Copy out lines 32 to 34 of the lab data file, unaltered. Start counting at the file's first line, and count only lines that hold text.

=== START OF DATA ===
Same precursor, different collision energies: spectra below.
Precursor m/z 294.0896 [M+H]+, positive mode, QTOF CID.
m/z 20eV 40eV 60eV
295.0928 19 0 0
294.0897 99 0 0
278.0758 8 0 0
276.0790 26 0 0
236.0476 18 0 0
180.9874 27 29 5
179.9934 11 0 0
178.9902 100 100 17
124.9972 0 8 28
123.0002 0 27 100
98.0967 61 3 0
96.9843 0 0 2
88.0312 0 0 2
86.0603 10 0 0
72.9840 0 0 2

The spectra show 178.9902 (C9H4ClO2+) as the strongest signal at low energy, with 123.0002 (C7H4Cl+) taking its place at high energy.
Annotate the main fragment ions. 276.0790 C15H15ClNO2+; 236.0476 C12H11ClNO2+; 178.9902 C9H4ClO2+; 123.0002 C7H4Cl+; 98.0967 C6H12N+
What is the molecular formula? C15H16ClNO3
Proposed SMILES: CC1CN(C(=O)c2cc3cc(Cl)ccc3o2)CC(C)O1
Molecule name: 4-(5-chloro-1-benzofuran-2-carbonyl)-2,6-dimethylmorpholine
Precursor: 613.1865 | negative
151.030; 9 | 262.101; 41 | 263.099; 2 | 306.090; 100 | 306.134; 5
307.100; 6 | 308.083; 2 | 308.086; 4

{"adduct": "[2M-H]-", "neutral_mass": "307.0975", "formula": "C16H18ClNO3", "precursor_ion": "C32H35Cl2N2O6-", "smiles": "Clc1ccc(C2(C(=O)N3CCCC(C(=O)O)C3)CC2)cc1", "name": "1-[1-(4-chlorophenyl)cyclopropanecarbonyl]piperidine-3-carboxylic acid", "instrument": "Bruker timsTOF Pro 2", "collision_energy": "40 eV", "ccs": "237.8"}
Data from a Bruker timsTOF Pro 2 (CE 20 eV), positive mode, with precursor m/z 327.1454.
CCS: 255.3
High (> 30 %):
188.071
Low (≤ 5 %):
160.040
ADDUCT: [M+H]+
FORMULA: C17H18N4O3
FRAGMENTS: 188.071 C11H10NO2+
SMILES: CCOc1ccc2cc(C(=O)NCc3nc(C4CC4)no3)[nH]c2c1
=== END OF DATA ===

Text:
Low (≤ 5 %):
160.040
ADDUCT: [M+H]+